The city scheduled public feedback sessions on Tuesday, April 18, from 6 to 8 p.m. at William Ramsay Recreation Center (5650 Sanger Avenue); on Wednesday, May 10, from 6 to 7:45 p.m. at the Charles Beatley Central Library (5005 Duke Street) and on Monday, May 22, from 6 to 8 p.m. at the Lee Recreation Center (1108 Jefferson Street).

According to the city, the initiative examines:

  • Bonus height text amendment — This initiative would incentivize more use of Section 7- 703 of the zoning ordinance that allows additional height in new residential projects in exchange for affordable housing. Current law allows the provision to be used in areas with a height limit greater than 50 feet, and the proposal is to allow it to be used in areas with height limits of 45 feet or more. A goal of the initiative is to expand housing choices and dispersion throughout more areas of the City in a manner that is harmonious to the surrounding physical context of the visual depiction of community
  • Historic development patterns —  The purpose of this initiative is to identify land use patterns, such as the mix of uses and building types found in historic neighborhoods (Del Ray, Rosemont, Old Town, and Parker-Gray) that can no longer be built under existing zoning. Characteristics of historic land use patterns that are desirable would be identified along with recommendations for changes to the Zoning Ordinance to allow these patterns to be considered
  • Coordinated Development Districts and affordable housing — CDDs establish the zoning for large tracts of land planned for redevelopment. The purpose of this initiative is to ensure that the creation of affordable housing is supported in each new CDD. The recent CDD for the Potomac River Generating Station site is a model that staff will examine for potential application in future CDDs
  • Expanding housing opportunities in single family zones — This initiative will propose a zoning framework to expand housing options in single family zones by enabling new typologies in neighborhoods where they don’t exist now. These options may by their nature be less expensive than the typical new single family home, but this initiative will not be examining the potential for these new units to be “committed affordable” as we have interpreted that without specific tools or public investment to make them so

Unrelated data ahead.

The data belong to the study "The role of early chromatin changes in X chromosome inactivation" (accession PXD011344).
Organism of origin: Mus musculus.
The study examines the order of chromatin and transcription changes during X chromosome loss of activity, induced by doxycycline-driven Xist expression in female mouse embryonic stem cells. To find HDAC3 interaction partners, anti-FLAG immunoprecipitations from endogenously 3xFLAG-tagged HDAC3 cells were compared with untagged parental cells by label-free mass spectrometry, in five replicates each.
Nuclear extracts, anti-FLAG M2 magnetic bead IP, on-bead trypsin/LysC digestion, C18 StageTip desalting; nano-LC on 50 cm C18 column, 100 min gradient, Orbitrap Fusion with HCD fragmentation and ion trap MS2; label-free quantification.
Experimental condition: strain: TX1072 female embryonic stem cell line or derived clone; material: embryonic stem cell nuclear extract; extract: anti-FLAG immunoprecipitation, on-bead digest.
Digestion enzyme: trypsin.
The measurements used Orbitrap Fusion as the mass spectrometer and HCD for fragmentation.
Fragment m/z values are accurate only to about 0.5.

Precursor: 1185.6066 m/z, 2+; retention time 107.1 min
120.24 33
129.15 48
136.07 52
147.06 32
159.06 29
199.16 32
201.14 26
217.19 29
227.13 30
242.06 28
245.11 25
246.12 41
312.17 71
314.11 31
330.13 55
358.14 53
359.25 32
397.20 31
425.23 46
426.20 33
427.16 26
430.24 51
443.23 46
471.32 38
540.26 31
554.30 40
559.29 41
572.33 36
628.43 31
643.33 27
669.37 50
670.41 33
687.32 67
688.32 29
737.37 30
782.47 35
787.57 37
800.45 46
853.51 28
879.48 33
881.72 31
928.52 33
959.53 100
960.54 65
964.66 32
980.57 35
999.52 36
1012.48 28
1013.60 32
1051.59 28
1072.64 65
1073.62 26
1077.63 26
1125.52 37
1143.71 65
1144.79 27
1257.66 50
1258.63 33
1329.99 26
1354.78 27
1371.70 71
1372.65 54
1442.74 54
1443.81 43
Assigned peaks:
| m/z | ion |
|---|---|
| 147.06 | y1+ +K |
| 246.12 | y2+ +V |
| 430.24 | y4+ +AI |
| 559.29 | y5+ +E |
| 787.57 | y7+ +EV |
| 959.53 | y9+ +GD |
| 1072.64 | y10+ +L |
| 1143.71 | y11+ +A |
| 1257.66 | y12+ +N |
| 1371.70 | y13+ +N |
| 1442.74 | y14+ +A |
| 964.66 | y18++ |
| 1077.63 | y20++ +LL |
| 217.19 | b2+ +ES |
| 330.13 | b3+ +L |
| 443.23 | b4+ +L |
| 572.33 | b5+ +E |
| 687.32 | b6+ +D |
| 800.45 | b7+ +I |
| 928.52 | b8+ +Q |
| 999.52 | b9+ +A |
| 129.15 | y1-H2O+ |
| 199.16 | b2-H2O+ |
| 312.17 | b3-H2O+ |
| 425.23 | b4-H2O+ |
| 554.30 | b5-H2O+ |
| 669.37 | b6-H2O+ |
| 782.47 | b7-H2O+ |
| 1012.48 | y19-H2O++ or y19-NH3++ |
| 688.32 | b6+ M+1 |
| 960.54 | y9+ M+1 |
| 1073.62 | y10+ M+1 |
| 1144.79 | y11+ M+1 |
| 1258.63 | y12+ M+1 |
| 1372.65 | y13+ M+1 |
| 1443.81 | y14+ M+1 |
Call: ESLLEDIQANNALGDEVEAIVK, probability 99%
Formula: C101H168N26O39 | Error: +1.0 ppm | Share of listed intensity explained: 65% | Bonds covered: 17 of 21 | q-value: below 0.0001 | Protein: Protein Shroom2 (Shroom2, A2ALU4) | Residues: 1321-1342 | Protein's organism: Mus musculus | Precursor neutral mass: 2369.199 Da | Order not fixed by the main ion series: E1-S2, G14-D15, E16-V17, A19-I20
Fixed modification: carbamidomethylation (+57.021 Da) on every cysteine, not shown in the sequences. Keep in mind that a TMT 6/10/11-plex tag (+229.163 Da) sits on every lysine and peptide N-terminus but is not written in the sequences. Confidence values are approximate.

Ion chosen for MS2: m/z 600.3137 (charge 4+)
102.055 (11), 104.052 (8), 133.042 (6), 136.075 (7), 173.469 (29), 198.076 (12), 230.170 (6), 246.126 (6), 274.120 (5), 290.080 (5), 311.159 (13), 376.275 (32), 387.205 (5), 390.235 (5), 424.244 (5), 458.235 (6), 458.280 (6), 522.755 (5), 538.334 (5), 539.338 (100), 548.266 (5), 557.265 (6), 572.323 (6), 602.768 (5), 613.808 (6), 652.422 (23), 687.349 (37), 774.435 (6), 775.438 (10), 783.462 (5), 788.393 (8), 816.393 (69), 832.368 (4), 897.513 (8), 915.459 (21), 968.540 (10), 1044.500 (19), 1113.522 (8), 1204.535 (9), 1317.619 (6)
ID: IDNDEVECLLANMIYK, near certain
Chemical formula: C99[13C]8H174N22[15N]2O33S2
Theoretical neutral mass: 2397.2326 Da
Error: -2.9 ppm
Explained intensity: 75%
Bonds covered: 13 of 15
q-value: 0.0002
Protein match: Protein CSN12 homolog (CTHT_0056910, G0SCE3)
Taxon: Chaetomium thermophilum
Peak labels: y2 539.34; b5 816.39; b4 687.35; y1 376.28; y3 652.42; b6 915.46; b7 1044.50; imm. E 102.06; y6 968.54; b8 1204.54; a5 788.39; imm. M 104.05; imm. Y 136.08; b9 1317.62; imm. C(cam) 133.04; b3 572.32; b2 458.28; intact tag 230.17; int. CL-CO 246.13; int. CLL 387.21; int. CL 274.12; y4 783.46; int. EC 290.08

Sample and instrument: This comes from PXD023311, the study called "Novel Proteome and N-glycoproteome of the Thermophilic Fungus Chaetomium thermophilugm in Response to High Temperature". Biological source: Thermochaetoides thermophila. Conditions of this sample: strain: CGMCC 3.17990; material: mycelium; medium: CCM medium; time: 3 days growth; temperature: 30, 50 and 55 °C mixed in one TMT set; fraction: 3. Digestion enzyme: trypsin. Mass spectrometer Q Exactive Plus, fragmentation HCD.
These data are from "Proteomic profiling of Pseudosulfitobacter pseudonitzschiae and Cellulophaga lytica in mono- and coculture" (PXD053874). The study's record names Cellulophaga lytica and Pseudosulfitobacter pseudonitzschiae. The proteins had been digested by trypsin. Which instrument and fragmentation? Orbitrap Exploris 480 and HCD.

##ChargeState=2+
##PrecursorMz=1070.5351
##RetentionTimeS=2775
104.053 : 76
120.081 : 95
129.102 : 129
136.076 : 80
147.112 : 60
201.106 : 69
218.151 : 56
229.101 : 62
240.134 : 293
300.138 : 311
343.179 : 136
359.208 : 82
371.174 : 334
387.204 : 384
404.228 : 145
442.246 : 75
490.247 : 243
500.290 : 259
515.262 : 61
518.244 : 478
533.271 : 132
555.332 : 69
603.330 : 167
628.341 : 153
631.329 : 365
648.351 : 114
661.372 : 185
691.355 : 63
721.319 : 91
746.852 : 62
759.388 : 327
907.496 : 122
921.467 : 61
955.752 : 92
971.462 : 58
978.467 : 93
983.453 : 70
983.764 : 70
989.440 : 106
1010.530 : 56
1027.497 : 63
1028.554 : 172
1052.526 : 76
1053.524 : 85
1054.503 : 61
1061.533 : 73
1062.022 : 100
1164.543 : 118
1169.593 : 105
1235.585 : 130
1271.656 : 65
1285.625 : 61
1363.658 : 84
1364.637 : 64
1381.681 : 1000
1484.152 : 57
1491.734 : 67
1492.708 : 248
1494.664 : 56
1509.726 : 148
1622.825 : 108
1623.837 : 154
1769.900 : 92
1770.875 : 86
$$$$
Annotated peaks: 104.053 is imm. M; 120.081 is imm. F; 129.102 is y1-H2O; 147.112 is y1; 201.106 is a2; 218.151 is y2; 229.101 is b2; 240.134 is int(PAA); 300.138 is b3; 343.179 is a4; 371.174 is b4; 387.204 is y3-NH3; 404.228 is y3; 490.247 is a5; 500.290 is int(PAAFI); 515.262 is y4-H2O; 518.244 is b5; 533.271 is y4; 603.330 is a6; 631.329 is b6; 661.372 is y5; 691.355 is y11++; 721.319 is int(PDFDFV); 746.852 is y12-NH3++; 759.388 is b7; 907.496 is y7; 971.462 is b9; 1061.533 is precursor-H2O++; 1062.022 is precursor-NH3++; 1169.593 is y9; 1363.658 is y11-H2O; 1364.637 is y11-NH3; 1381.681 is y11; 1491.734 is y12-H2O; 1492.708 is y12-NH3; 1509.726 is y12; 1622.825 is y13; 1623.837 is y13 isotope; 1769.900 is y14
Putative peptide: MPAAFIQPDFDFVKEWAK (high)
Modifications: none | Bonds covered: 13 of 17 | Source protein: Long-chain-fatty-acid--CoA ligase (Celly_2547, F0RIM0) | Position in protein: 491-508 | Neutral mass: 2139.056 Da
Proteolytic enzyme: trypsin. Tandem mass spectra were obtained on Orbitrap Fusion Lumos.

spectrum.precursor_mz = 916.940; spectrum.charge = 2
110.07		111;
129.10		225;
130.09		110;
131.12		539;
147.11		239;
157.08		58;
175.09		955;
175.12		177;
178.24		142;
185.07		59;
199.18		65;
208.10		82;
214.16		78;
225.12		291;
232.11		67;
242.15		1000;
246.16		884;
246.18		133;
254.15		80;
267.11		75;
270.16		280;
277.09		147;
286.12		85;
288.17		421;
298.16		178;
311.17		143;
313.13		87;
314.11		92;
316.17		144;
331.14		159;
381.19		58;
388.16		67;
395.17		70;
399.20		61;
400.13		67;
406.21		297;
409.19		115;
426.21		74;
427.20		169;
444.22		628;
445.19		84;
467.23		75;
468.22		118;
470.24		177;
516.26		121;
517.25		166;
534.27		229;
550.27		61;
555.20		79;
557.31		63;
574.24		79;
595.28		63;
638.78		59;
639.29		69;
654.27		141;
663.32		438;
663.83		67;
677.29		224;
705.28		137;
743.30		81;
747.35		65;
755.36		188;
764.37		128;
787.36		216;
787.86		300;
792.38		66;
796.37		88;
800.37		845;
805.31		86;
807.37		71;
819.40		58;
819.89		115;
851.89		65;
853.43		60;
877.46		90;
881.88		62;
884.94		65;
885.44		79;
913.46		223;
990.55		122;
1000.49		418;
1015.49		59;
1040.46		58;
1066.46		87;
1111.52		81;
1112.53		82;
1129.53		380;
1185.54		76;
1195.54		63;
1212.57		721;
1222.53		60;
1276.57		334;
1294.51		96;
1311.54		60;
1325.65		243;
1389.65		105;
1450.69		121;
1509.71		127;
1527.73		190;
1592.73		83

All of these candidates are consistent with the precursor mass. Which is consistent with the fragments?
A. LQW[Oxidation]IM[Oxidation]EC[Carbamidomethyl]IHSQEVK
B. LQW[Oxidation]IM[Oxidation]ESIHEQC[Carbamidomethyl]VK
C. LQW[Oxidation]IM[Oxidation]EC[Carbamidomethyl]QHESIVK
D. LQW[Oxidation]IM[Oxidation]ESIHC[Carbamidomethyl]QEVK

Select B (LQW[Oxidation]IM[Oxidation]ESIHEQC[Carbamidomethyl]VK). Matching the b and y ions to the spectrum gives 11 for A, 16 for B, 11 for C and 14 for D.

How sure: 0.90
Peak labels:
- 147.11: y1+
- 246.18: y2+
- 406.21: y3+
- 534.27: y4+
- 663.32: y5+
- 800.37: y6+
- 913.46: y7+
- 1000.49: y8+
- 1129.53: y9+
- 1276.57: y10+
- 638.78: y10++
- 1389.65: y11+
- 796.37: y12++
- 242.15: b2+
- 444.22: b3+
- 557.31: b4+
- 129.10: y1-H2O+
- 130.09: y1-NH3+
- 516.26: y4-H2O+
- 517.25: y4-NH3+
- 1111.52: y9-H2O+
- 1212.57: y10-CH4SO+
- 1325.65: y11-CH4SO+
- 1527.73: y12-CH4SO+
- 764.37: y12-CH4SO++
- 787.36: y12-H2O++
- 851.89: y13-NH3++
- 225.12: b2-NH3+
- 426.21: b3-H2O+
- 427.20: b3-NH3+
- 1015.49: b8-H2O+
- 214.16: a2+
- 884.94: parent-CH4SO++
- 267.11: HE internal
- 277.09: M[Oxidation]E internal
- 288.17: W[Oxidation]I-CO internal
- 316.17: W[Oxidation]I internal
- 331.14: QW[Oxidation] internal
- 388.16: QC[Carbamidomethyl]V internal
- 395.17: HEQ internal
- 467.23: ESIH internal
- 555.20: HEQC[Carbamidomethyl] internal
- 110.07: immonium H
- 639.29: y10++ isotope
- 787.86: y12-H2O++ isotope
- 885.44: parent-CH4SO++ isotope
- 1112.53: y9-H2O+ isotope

• Analyses of industrial, townhouse and multi-family zones — These initiatives will seek to create a common set of rules for industrial, townhouse and multi-family development and reduce unnecessary regulatory barriers to construction
  • Expansion of transit-oriented development — This initiative will review existing permitted densities within the walksheds of existing and planned Metro stations and bus rapid transit stations. It would further analyze any existing barriers currently in place that limit increased densities around transit stations
  • Office-to-residential conversions — This initiative will review Alexandria’s recent experience with office-to-residential conversions, including an evaluation of the impacts of conversions from a variety of perspectives, including housing supply, economic development objectives, and fiscal impact. The project will determine whether the Zoning Ordinance includes impediments to office-to-residential conversions and whether there are areas where we want to encourage or limit conversions